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|11-01-2010, 08:38 AM||#1|
A Son of Martha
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Saints' pass game lethal
Saints' pass game lethal
Monday, November 01, 2010
By Gene Collier, Pittsburgh Post-Gazette
NEW ORLEANS -- Pulling a win out of this town as long as quarterback Drew Brees works here is an onerous undertaking in the best of circumstances, but on a Halloween night it's nearly as difficult as finding a sober person.
What you need, among 100 other things, is a monster of a play at a crucial moment, and Steelers corner Bryant McFadden actually thought he had made it.
"I think it gave us an opportunity," McFadden said of the Brees fumble he forced on a corner blitz in a throbbing fourth quarter. "It was the kind of play you need in this kind of atmosphere, but they came right back and made another one."
Three plays later, to be precise.
Saints linebacker Marvin Mitchell banged into tight end Heath Miller at the end of a 25-yard completion, snatching all of the swelling momentum from a Steelers offense that would not score again Sunday night in a 20-10 loss, their first on the road after three victories.
That the Steelers managed to hang around as long as they did was itself something of an accomplishment given the inconvenience that their normally excellent defense was joined by understudies at both defensive ends for this NBC showcase. Still Steelers defenders brought the typically impenetrable run defense, forcing the defending Super Bowl champions to wear the unflattering costume of a one-dimensional offense throwing the football around pretty much indiscriminately.
"They played one-dimensional, and they beat us with it," defensive captain James Farrior said. "Brees is just an excellent quarter. If you give him time to read the defense, he's gonna kill you."
Nick Eason was making his quasi-annual NFL start in lieu of Brett Keisel, only his 11th in eight seasons, which was exactly 11 more than Ziggy Hood, who was to masquerade as Aaron Smith.
They were plenty enough convincing.
By halftime, the Saints had all of 15 rushing yards and never advanced the football more than 22 yards until their final possession of the second quarter, on which Brees force-fed his skittish receivers until they reached the Steelers' 13, or until Ladell Betts dropped Brees' sixth pass of the drive that tied the score at 3-3.
When the second half began in much the same fashion, alarm bells rang up and down the Steelers sideline, by which I mean figuratively, of course, because had they rung literally, no one would have heard them anyway in a Louisiana Superdome pounding with noise from a virtually all-costumed crowd of 70,011.
"They weren't very good when I was growing up here, but the fans, they've always been like that," Steelers safety Ryan Clark said. "They're tenacious fans. It's an amazing place to play."
By the way, those last 11 people in the attendance figure were not the Ben Roethlisberger-led offense, which stayed invisible long into the game.
Brees, by marked contrast, seemed to have some things figured out by the third quarter, when he drilled Julius Jones in the right flat for a 13-yard pickup to the Steelers' 43, then found wideout Lance Moore for 18 more to the 25. Brees' little third-down swing pass gained a first down at the 3, and Troy Polamalu's not-terribly-obvious interference penalty gave New Orleans a first-and-goal at the 1.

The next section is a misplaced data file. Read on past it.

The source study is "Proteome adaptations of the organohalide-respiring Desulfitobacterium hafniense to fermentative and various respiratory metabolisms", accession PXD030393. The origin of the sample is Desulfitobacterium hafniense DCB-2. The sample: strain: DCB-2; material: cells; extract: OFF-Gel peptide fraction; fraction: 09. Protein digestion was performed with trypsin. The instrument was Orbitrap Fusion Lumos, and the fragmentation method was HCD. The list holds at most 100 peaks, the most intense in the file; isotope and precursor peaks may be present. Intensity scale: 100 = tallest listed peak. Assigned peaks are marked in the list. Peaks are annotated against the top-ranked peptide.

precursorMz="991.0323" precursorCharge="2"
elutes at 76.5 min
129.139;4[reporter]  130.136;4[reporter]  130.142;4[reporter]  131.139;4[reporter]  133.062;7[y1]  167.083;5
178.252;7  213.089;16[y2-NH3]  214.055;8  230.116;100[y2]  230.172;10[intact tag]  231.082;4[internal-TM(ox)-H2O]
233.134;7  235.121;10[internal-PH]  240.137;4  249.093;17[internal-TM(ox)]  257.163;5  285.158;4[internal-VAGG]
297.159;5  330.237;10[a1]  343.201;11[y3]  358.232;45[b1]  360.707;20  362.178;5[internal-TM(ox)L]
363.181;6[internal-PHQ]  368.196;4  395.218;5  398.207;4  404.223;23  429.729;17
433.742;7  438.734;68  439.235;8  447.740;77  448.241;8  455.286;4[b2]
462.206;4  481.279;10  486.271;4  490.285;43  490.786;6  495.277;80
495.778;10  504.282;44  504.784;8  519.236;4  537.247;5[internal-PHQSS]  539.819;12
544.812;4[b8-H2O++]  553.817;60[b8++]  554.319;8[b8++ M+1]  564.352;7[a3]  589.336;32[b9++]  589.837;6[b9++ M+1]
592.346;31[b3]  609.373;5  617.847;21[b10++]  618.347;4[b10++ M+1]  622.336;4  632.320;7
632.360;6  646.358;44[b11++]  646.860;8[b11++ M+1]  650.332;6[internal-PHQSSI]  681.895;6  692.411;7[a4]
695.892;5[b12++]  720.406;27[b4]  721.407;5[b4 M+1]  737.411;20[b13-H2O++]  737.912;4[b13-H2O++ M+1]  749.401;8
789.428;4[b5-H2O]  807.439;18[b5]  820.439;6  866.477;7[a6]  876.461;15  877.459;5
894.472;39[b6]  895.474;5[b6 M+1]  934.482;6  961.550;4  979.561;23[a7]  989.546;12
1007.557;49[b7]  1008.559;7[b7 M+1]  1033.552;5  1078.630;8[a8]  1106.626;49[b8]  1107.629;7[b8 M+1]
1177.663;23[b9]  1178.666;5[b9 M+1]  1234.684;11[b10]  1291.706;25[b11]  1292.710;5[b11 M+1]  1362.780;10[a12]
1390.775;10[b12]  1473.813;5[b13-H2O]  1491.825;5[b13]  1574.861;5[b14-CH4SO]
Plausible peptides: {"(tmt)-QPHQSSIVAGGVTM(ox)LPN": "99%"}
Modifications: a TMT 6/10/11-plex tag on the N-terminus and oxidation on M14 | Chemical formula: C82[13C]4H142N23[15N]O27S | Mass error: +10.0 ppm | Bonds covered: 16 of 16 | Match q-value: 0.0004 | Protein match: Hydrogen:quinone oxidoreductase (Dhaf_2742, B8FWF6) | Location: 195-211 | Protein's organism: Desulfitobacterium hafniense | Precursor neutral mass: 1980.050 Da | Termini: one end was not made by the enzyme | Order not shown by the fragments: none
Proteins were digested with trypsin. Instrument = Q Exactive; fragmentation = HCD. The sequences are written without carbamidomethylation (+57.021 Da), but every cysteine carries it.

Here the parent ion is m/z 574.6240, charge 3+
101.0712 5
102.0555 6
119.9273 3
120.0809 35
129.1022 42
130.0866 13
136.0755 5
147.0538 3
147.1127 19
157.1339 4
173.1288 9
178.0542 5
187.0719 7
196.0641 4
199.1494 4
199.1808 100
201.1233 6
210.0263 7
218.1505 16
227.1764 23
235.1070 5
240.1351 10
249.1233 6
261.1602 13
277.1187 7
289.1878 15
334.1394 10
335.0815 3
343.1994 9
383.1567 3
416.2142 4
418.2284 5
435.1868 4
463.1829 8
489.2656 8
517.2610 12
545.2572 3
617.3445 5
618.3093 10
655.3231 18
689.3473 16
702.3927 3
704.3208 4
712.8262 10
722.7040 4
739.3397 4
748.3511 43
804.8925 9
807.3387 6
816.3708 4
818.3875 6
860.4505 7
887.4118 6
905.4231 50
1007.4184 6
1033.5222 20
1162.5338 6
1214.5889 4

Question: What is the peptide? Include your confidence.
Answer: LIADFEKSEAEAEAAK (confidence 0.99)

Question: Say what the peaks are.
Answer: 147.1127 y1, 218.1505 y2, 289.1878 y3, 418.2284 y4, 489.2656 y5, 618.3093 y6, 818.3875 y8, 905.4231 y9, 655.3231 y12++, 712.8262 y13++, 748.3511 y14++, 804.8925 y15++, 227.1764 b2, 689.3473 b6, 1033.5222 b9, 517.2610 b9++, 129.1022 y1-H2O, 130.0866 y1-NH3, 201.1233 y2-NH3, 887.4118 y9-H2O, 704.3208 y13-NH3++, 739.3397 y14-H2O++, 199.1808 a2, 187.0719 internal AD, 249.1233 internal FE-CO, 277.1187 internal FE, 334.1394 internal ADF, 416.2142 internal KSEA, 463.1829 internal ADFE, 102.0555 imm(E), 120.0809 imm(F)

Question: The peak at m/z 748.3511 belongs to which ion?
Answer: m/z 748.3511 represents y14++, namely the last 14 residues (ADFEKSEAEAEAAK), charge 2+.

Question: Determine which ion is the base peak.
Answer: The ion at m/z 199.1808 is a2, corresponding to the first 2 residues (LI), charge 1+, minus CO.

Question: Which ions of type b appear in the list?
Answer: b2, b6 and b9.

A series of Saints brain cramps ensued.
After that, Brees mostly did the only thing he could do, which was pass the Saints to a 13-3 lead at the start of the fourth quarter. Marques Colston beat Bryant McFadden one-on-one from the Steelers' 16 for the first touchdown of the game, by which time it was apparent that Brees had found an ominous rhythm.
"They competed and executed extremely well," said McFadden, "and we had some miscues ... ."
Brees electrified the crowd with a 50-yard strike to Robert Meachem at the Steelers' 26. Searching desperately for an answer, Dick LeBeau came up with one. He would have McFadden ram into the quarterback, and force a fumble that would be recovered by LaMarr Woodley. Just the way he had drawn it up, it happened, shifting momentum so dramatically it seemed to lift reluctant Roethlisberger.
Roethlisberger hit Matt Spaeth for a first down on his next opportunity, then found Miller roaming free in the middle on the play that would end badly. Spinning out of one tackle, Miller inadvertently spun into Mitchell, a collision that popped the ball free like a bar of soap and smack into the belly of veteran safety Darren Sharper.
All that happened at the New Orleans' 45, from where Brees began a clinching drive against a defense that, for all its decorated merits at stopping the run, is allowing an unacceptable rate of pass completions. When the game started, opponents were hitting on 66 percent of their passes. By the time Brees found Moore with a 9-yard touchdown pass over the outstretched arm of Timmons, he had completed 34 of 44, or 77 percent.
There's no point in making the opponent one-dimensional if that one dimension is lethal.
Gene Collier: firstname.lastname@example.org. More articles by this author
Read more: http://www.post-gazette.com/pg/10305...#ixzz141Qeqsb3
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